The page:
- Started Viokase at 2 tsp per meal, mixing it in ahead of time and allowing it to stand for 15-30 minutes before feeding. This is something I have always recommended with the EPI dogs, not because it digests the food better, but because the pancreatic enzymes can cause oral ulceration, and they are less likely to be irritating to the oral mucosa if the enzymes are pre-mixed. Discussed with O that hopefully we would be able to decrease the amount of Viokase per meal depending on Meira’s response.
- Recommend B-12 injections every week for 6 weeks, then every other week for 6 weeks, and then monthly for life.
- Recommend low-fat, low-fiber diet. O preferred a commercial food to a prescription food if it would be possible to maintain Meira on a commercial diet. We elected to try starting the Nutro she was used to after the i/d and HP that the owner had already purchased were gone. The fat and fiber content were within acceptable ranges. The owner was told that if Meira didn’t respond well on her old diet, she might need to be on i/d LF permanently.
Meira’s fecal PCR testing came back negative for all pathogens, and her abdominal ultrasound was consistent with EPI (a very thin, wispy pancreas was seen), and no evidence of other gastrointestinal pathology was found.
Client Education Visit
Presented for O to learn to give B-12 injections. P is feeling much better on Tylan and Viokase. Diarrhea is essentially resolved after only 4 days on Viokase. O is getting ready to try starting Nutro Chicken and Brown Rice again.
BAR, mm pink/moist, CRT <2 sec, pulses s/s.
Weight: 43.6 lbs.
A full exam was not performed.
- Exocrine pancreatic insufficiency with secondary cobalamin deficiency, symptoms resolving with pancreatic enzyme and cobalamin supplementation
- Taught O how to give injections. P is to get 0.5 ml B12 SQ once a week x 6 weeks (4 more weeks after today), then 0.5 ml every other week for 6 weeks, then 0.5 ml monthly long-term, or as needed for gastrointestinal health. O understands that B-12 levels can be measured, but with EPI, P will need B-12 supplementation for life.
- Also discussed EPI management in general. Recommend no treats, or extremely minimal amount depending on clinical response, and any treats given should be fat, low fiber, and very small (i.e. training treats only). We may be able to decrease the amount of Viokase Meira gets per meal over time depending on response, and Meira probably will not need Tylan long-term, but since EPI and SIBO can often occur simultaneously, it is possible that Meira will need Tylan again at some point, even if she initially does well when she is finished the 6-week course we dispensed.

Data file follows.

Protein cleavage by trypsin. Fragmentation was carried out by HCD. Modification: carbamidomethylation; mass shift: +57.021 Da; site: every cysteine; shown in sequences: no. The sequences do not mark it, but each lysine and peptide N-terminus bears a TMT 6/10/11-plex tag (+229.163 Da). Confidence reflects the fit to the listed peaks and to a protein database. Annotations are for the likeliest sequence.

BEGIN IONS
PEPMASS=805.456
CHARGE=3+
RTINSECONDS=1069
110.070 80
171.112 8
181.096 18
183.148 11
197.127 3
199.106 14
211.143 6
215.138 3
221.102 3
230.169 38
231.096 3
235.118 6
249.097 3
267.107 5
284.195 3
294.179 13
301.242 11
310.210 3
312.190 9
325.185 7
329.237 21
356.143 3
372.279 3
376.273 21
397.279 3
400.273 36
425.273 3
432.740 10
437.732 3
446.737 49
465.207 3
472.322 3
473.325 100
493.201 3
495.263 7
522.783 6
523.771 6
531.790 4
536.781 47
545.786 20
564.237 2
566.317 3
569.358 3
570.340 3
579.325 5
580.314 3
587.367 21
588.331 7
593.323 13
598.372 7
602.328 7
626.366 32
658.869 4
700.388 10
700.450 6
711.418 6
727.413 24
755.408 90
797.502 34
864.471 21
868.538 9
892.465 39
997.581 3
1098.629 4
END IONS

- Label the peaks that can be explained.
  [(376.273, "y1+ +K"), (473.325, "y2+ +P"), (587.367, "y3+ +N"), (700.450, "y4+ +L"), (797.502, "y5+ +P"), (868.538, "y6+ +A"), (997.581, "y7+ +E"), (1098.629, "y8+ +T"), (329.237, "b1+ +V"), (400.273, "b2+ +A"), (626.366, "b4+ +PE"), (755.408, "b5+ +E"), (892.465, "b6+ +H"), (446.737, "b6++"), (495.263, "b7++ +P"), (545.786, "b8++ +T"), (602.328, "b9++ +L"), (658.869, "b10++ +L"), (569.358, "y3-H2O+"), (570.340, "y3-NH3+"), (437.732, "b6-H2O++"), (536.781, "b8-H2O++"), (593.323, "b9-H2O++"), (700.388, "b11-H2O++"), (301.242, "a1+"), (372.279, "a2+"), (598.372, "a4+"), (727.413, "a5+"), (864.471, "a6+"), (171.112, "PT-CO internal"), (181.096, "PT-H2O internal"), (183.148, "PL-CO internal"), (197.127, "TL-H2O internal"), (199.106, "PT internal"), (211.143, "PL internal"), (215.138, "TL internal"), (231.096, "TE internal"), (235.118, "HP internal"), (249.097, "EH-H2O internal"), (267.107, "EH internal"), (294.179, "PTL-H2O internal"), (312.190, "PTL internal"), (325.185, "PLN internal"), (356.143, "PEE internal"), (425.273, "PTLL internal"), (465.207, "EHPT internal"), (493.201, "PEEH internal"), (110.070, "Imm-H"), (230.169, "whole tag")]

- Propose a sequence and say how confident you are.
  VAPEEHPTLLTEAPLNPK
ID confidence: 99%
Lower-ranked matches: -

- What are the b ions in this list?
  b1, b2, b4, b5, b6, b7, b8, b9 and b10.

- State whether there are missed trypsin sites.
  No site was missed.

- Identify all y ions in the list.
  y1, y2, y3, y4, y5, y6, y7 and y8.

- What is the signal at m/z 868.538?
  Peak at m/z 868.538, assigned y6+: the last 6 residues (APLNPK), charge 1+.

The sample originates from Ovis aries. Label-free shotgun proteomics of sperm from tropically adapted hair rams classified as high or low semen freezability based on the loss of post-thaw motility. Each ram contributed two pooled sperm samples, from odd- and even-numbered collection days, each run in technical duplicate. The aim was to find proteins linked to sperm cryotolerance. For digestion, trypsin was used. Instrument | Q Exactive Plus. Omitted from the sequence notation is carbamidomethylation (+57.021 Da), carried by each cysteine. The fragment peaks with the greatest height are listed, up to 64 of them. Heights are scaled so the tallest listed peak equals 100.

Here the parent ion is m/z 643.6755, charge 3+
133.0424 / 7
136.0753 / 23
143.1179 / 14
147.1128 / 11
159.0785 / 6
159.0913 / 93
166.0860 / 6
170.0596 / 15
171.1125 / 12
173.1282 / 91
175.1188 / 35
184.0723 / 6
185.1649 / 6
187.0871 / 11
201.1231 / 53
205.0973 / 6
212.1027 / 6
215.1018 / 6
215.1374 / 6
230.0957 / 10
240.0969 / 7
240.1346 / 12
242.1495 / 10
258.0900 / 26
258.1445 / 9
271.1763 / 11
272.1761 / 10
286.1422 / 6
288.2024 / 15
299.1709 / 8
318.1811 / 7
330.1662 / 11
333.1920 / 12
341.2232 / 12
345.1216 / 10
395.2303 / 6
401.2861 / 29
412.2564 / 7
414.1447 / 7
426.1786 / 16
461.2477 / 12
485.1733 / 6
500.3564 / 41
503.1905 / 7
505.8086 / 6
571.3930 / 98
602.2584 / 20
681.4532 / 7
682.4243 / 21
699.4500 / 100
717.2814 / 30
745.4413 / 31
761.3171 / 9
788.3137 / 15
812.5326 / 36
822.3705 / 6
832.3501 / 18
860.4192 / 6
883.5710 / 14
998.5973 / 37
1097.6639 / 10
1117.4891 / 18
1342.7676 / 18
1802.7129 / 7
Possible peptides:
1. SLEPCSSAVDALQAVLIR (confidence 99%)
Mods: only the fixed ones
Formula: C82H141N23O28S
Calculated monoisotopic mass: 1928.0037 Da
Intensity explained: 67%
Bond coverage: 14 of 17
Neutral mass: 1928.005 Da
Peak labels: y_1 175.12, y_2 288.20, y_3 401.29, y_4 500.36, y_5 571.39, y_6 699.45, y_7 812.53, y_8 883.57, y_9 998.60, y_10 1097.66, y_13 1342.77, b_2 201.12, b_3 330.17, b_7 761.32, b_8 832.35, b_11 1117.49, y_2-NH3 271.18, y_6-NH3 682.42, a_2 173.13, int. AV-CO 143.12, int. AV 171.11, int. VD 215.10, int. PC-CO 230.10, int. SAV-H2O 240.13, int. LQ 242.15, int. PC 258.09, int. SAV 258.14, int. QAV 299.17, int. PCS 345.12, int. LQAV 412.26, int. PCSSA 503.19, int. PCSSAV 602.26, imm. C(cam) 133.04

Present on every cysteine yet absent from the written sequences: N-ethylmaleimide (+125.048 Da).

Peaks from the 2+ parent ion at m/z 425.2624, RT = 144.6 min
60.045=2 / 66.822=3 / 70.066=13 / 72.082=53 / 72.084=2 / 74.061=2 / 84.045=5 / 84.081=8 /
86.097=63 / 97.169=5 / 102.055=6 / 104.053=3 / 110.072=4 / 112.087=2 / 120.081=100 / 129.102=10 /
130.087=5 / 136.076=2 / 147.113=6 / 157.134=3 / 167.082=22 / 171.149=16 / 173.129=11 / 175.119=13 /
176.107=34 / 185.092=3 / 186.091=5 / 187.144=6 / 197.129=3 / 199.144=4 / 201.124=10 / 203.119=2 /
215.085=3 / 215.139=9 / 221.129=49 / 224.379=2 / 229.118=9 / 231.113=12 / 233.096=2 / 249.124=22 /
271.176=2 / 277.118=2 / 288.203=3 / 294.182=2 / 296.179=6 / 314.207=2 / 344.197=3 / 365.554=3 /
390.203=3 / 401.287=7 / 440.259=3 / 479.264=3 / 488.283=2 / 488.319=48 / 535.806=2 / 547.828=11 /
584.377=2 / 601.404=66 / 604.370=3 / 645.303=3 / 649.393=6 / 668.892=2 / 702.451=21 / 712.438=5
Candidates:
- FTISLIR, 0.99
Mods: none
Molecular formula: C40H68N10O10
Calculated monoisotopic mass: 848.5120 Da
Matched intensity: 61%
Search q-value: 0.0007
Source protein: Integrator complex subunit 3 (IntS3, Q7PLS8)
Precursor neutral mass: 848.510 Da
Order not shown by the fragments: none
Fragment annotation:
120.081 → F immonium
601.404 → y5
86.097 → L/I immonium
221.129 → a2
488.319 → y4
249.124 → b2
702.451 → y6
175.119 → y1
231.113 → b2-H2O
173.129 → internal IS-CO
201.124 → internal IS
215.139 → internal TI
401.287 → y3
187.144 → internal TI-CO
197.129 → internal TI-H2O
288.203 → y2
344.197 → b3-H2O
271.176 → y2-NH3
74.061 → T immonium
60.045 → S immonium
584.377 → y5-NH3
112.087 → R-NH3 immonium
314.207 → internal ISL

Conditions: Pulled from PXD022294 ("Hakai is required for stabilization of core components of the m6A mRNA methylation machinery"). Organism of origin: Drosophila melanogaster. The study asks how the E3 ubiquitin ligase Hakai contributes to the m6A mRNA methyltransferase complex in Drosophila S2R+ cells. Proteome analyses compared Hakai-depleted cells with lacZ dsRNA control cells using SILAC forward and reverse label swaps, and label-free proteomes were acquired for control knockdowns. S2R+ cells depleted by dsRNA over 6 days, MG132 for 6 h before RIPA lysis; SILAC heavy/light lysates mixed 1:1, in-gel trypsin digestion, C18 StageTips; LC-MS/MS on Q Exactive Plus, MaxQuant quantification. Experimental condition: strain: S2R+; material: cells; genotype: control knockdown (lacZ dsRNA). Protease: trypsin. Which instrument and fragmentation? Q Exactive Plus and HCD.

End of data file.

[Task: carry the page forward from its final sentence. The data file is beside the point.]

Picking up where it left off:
- Recommend recheck in 2 months for follow-up physical exam.
Exocrine Pancreatic Insufficiency
For whatever reason, I have always seen a lot German Shepherds, which means I have seen a fair amount of EPI, although it seems to be less common in the breed than it was when I graduated from veterinary school. In any case, it is a disease that is very much on my radar.
What made Meira an interesting case for me is the fact that she is a mixed breed dog. At 4 years of age, she presented at average age for EPI, which is most commonly caused by pancreatic acinar atrophy in the dog.
Histological studies have suggested that PAA is an autoimmune disease that targets the pancreatic acinar cells. Chronic pancreatitis is the second most common cause of EPI, and is the most common cause in older dogs. Those dogs can have concurrent diabetes mellitus. EPI can also be caused by pancreatic neoplasia or pancreatic duct obstruction caused by extrapancreatic neoplasia.
EPI was high on the differential list by the time I was involved with the case. Retrospectively, the progressive weight loss was a huge clue. Even though I had told the owners that Meira had gained weight in June of 2020, most of the time purposeful weight loss is slower than Meira’s weight loss was.
Meira’s case of EPI
In humans, greater that 90% of exocrine pancreatic functional reserve has to be lost before clinical signs occur, and it is suspected to be the same in dogs. Between 6/13/20 and 7/15/20, Meira’s weight went from 53 lbs. to 47.3 lbs. This makes me wonder if Meira had subclinical EPI before she ever presented for diarrhea.
I also wonder if eating the sweet potato vine could have caused just enough gastrointestinal irritation to induce an immune response that caused destruction of the rest of Meira’s pancreatic acinar cells.
By the time she presented the second time for diarrhea, the stool color had changed and she was eating her stool. Lighter stool is typical with EPI, although she did not have the greasy stool that I have seen with other EPI patients.
Also, it has been my experience that when an adult dog becomes coprophagic for the first time, it is more than a bad habit: it is a symptom of malabsorption/maldigestion or a nutritional deficiency.
I am so grateful for the commitment and persistence of Meira’s owners. They understood and authorized all necessary diagnostics, both to get a primary diagnosis, and also to rule out any complicating factors.
While I have not seen Meira for follow-up yet, I have heard from her owners, and they have decreased her Viokase to 1.5 tsp with each meal. She is happy and feeling well!
Amy Lloyd, VMD, is an area medical director for IndeVets.